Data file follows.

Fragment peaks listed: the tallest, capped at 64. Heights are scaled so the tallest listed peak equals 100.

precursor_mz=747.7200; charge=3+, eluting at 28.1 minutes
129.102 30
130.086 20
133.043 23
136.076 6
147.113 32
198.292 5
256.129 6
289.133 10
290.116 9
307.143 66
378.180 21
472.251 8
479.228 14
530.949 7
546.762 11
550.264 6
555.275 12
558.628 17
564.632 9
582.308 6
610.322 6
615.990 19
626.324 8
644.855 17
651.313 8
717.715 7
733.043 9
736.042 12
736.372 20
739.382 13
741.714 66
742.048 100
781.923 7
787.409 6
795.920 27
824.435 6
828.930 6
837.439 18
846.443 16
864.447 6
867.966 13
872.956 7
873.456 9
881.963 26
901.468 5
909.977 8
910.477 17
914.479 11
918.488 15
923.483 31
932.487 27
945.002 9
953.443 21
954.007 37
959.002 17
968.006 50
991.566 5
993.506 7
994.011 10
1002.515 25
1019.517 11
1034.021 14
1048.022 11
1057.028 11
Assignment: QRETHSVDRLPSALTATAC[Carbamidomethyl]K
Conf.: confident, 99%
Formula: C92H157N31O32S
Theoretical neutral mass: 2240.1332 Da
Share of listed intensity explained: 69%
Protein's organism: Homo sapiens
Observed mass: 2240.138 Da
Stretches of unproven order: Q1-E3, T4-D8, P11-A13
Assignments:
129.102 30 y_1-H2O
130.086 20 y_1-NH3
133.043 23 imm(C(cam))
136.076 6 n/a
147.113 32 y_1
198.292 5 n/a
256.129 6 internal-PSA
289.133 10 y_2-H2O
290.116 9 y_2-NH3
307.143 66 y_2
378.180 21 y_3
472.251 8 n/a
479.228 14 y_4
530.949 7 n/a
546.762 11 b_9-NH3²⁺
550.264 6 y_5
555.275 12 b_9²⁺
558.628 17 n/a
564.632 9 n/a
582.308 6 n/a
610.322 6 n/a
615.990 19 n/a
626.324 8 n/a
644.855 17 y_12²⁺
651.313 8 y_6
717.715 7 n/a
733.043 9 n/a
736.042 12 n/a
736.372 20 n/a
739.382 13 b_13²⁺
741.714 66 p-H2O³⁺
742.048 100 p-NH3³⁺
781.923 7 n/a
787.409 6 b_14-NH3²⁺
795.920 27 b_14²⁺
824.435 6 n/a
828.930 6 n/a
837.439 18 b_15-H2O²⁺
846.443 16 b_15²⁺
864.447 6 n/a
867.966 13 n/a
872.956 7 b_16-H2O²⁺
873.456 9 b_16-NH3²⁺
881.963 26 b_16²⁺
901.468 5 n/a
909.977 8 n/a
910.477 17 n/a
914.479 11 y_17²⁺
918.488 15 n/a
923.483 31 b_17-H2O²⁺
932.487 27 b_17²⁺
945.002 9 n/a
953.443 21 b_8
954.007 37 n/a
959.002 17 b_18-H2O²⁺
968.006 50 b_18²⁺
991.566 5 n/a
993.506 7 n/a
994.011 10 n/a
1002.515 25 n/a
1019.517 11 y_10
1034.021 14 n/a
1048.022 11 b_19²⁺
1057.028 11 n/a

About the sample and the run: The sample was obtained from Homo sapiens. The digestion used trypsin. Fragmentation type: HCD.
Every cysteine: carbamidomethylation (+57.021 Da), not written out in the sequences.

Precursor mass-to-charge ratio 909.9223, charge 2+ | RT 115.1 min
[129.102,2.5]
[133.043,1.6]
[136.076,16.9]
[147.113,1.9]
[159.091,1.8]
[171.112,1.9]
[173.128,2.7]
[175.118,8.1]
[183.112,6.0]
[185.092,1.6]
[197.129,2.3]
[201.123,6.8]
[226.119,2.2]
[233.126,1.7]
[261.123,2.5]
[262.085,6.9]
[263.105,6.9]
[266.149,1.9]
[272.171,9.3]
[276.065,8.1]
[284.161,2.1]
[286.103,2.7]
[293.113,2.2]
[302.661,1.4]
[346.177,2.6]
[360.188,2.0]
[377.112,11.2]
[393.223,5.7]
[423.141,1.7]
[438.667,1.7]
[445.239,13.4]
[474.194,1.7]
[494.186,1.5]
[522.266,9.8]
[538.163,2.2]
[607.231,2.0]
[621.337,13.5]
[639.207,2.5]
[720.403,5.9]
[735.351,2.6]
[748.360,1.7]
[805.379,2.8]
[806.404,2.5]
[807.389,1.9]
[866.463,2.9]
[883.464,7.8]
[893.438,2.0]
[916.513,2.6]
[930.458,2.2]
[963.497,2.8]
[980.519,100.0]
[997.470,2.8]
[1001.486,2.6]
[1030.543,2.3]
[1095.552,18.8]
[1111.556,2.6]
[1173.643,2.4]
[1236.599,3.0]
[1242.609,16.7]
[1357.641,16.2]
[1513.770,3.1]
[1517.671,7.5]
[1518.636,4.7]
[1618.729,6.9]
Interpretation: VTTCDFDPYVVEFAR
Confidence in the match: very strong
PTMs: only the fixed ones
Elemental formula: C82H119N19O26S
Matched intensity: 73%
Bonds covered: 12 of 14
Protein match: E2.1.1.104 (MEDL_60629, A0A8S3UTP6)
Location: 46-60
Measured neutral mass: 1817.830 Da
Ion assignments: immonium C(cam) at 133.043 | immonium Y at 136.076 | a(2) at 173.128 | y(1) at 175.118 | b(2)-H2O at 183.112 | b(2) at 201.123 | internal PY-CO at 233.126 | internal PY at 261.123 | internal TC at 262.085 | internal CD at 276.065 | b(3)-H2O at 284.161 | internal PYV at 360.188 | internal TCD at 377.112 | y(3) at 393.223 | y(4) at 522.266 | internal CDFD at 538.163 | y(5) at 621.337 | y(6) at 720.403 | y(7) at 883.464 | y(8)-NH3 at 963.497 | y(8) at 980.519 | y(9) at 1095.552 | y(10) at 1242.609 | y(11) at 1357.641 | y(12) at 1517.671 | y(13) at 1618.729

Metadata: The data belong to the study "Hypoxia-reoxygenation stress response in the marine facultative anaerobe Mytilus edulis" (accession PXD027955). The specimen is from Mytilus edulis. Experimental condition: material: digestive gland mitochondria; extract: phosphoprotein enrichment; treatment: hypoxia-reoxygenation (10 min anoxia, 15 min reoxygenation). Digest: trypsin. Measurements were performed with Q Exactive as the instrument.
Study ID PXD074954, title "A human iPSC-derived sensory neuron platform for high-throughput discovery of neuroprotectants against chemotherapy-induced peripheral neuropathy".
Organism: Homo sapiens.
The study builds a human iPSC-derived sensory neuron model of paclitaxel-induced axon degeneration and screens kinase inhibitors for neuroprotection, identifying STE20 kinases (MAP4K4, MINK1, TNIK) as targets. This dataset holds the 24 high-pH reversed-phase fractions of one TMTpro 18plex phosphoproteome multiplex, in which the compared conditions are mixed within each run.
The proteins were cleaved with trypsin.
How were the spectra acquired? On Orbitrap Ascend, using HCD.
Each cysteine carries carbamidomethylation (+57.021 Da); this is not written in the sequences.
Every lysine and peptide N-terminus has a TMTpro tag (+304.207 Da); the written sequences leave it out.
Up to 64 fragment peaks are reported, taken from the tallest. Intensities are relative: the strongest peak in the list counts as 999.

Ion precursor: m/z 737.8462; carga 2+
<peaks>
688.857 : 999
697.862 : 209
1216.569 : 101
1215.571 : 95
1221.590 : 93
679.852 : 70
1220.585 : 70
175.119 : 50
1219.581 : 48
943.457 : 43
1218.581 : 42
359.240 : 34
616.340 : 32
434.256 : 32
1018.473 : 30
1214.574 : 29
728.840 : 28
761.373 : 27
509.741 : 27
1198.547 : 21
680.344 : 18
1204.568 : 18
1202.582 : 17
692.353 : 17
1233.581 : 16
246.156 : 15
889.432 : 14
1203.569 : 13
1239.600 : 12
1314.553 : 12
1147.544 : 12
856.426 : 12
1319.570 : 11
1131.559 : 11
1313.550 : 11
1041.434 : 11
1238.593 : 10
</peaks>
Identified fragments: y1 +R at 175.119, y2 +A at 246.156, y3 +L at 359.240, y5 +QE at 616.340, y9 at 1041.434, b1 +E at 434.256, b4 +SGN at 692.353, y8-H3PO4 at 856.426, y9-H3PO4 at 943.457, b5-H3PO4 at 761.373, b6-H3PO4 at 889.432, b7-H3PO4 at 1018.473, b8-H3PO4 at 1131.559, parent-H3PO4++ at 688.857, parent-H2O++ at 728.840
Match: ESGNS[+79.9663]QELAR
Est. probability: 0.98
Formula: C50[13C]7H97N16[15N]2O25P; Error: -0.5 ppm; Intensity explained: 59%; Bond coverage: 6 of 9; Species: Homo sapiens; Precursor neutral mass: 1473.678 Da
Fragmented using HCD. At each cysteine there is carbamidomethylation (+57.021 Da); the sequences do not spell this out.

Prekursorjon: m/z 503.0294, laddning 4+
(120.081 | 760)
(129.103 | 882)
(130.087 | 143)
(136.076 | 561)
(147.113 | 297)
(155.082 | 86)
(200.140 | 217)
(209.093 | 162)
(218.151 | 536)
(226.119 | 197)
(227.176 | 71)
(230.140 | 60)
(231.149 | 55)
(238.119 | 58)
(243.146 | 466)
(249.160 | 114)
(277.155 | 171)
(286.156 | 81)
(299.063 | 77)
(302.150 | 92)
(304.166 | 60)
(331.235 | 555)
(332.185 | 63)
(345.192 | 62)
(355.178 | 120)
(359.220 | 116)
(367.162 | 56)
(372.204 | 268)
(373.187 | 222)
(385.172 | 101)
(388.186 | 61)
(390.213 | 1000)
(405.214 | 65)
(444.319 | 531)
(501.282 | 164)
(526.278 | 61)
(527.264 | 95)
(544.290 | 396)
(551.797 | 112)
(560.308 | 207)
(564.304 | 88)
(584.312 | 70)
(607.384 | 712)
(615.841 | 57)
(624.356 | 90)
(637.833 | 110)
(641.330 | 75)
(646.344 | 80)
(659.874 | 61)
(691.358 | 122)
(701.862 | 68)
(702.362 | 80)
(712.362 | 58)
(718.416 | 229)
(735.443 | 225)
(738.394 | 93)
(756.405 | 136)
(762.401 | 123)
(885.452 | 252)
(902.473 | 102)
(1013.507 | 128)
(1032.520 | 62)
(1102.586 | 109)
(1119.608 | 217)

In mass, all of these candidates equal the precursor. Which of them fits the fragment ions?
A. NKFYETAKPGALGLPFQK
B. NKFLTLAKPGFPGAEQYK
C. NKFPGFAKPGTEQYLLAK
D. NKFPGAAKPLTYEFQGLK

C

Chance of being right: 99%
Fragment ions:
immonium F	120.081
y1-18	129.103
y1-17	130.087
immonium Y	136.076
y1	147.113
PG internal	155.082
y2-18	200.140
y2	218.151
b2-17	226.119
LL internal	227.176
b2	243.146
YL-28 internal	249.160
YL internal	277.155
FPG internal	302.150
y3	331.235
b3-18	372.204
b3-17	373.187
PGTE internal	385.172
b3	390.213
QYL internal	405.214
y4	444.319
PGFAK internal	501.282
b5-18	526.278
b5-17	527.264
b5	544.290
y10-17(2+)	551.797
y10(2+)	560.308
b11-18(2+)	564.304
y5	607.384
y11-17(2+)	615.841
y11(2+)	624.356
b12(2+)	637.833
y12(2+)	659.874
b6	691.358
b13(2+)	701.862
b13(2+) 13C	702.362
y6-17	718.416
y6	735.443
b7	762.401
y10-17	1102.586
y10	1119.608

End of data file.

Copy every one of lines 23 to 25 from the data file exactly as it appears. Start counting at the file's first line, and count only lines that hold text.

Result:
610.322 6
615.990 19
626.324 8